What’s Love Got To Do With It?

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By 2/15/16, U.S. wine retailers and chocolate producers will have some of their best sales days of the year due to Valentine’s Day. In 2015, Valentine’s Day combined retail spending was estimated at $18.9 billion. A few stats:

Substantial!

Speaking of wine and chocolate, let’s explore information and pairings that will make this VD even more special and memorable for you and the special person in your life.

But first a few words about the guy who started it all…

Saint Valentine of Rome

During the early A.D. centuries, religious persecution by murderous emperors was not uncommon resulting in large numbers of religious martyrs. Also common during those centuries, was the name Valentine, so it’s no surprise the Roman Catholic Church lists roughly 12 Saints with the name Valentine in some form or other. St. Valentine of Rome is known to have been a real person who died around A.D. 270. Here’s the legendary version of how St. Valentine of Rome’s martyrdom spawned Valentine’s Day…

Valentine, who was a priest, defied the order of the emperor Claudius and secretly married couples so that the husbands wouldn’t have to go to war. The legend claims that soldiers were sparse at this time, so the emperor was pissed at Valentine for his marriage strategy, imprisoned him and sentenced him to death. Knowing Valentine as a man of faith, his jailer asked for V’s prayers to cure his blind daughter. Lo and behold,Valentine’s prayers healed the jailer’s daughter, but V’s execution was inevitable. Nonetheless, on the day of his beheading, V left the jailer’s daughter a note that was signed “From Your Valentine”.

The first known Valentine’s Day card was sent around six hundred years ago by Charles, Duke of Orleans, who wrote to his wife while he a resident of the Tower of London.

Hallmark thanks you Chuck.

Many of the current legends about Saint Valentine were invented in 14th C. England by Geoffrey Chaucer. In his work “Parliament of Foules,” he links February 14th as the day birds (and humans) come together to find a mate – an association that didn’t exist until after his poem received widespread attention.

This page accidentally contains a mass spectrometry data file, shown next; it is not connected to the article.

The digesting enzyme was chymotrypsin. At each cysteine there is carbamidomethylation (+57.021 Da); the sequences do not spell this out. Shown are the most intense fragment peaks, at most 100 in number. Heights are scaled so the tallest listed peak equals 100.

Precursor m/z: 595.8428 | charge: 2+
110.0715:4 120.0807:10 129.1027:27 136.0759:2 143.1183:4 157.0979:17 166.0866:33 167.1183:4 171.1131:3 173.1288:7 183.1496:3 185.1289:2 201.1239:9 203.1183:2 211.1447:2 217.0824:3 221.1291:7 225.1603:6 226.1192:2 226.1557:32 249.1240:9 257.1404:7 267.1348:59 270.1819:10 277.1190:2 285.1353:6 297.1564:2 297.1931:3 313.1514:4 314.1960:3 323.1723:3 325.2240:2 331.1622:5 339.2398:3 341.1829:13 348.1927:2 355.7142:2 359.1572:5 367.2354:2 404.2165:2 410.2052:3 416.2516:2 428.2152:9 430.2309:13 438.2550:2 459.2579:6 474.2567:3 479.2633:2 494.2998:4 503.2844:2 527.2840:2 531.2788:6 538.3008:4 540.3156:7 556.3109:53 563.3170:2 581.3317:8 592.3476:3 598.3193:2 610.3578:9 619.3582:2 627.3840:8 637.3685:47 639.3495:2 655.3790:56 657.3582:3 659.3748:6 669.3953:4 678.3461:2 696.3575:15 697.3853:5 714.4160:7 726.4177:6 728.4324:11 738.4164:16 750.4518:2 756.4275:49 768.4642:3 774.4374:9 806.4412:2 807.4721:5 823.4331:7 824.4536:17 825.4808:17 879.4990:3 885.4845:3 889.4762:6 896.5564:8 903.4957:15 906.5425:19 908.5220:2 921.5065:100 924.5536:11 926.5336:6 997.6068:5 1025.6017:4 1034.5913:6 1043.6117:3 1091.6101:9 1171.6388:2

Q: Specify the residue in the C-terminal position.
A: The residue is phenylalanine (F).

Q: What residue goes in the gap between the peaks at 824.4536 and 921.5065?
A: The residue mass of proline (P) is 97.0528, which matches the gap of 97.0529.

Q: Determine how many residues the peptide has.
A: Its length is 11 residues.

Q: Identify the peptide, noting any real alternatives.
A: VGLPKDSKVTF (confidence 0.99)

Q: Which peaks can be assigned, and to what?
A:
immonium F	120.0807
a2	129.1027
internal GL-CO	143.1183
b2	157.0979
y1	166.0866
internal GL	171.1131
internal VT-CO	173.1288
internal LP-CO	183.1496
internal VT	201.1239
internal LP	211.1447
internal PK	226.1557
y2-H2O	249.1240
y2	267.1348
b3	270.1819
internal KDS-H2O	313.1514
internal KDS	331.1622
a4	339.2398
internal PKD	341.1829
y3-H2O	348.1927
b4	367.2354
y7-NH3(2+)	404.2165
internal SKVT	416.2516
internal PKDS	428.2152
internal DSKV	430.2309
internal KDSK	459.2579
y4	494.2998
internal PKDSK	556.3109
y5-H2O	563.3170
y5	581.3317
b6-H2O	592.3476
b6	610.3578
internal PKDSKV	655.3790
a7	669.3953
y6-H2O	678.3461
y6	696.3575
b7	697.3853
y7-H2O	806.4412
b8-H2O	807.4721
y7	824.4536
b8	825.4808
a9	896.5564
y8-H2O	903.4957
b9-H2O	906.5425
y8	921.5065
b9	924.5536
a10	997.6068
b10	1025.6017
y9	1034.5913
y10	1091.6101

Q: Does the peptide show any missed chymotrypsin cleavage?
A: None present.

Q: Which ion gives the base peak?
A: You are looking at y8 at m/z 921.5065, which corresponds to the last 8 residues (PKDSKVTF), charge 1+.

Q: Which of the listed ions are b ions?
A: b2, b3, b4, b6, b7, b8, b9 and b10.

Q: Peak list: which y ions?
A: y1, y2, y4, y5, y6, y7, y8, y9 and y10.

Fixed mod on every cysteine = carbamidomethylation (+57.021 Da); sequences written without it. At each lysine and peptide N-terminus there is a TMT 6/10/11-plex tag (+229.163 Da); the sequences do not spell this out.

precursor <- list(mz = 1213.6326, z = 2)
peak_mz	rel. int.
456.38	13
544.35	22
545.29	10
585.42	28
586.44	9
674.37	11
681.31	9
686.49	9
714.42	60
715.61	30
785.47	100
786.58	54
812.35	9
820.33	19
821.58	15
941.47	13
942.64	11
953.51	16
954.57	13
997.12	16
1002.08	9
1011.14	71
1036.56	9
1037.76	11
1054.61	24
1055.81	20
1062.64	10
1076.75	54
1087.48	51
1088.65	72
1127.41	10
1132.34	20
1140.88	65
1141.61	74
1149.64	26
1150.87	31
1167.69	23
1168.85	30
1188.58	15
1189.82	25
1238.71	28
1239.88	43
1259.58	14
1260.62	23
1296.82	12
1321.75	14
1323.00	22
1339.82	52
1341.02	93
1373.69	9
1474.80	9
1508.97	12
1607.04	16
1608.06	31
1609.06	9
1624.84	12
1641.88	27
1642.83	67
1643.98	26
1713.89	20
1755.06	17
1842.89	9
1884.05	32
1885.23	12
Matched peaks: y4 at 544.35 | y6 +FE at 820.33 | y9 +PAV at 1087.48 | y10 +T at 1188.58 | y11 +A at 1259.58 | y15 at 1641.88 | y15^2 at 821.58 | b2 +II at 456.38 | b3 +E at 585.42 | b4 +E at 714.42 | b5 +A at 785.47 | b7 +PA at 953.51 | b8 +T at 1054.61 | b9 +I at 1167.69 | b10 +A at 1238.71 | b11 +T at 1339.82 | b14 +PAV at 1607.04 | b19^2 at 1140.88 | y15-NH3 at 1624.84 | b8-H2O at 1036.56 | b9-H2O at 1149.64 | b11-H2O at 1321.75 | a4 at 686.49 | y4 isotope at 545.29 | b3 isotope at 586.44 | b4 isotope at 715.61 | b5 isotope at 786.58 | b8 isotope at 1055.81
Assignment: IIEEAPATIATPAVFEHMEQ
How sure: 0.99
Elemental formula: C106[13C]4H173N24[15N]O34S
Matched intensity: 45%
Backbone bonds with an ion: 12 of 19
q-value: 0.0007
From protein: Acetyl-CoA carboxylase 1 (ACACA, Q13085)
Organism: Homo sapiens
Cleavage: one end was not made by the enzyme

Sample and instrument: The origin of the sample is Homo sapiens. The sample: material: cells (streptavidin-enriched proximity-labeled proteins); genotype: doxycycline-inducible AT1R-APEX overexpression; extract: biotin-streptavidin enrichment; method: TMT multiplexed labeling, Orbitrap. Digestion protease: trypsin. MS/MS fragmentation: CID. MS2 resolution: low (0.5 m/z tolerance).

The patron saint of engaged couples and happy marriages, St. Valentine is also the patron saint of beekeepers, epilepsy, fainting, traveling and the plague – a very busy saint. Sadly, while on this earth, St. Valentine never had the opportunity to enjoy chocolate.

Speaking of which…

Chocolate

The history of chocolate begins in Central America (Mexico, Belize, Guatemala, El Salvador, Honduras, Nicaragua and Costa Rica). Chocolate – fermented, roasted and ground cacao beans – can be traced to 2000 BC.

Here are highlights of a delicious history…

AD

600: Mayan Culture cultivated cocoa plantations and used cocoa in religious rituals.

1200: Aztecs drank a thick, cold, unsweetened drink called xocoatl; cocoa beans were used for currency.

1513: A member of Spanish expedition bought a slave for 100 cocoa beans; the services of a prostitute for 10 beans; 4 beans got him a rabbit for dinner.

1528: Cortez brings chocolate to Spain and mixed the beans with sugar, vanilla, nutmeg, cloves, allspice, and cinnamon making a coveted beverage reserved for Spanish nobility.

 

1671: In the Duke of Plessis-Praslin’s kitchen, a Chef’s helper drops a bowl of almonds. In his attempt to “box the ears” of his kitchen boy, the angry Chef  accidentally spills a pan of hot, burnt sugar over the almonds. Chef tastes the sugar coated almonds and sez: “Hmmm, that ain’t all bad.” Chef serves the gourmet Duke the almonds coated with cooled, burnt sugat. The Duke is not only delighted… he is inspired to name this new confection: “praline”. Chef eventually writes an award-winning book called “Making Lemonade out of Lemons”.

1730: The steam engine mechanizes the cocoa bean grinding process…the price of chocolate drops from three dollars or more per pound to within financial reach of all.

1765: The first U.S. Chocolate Factory opens in Dorchester MA.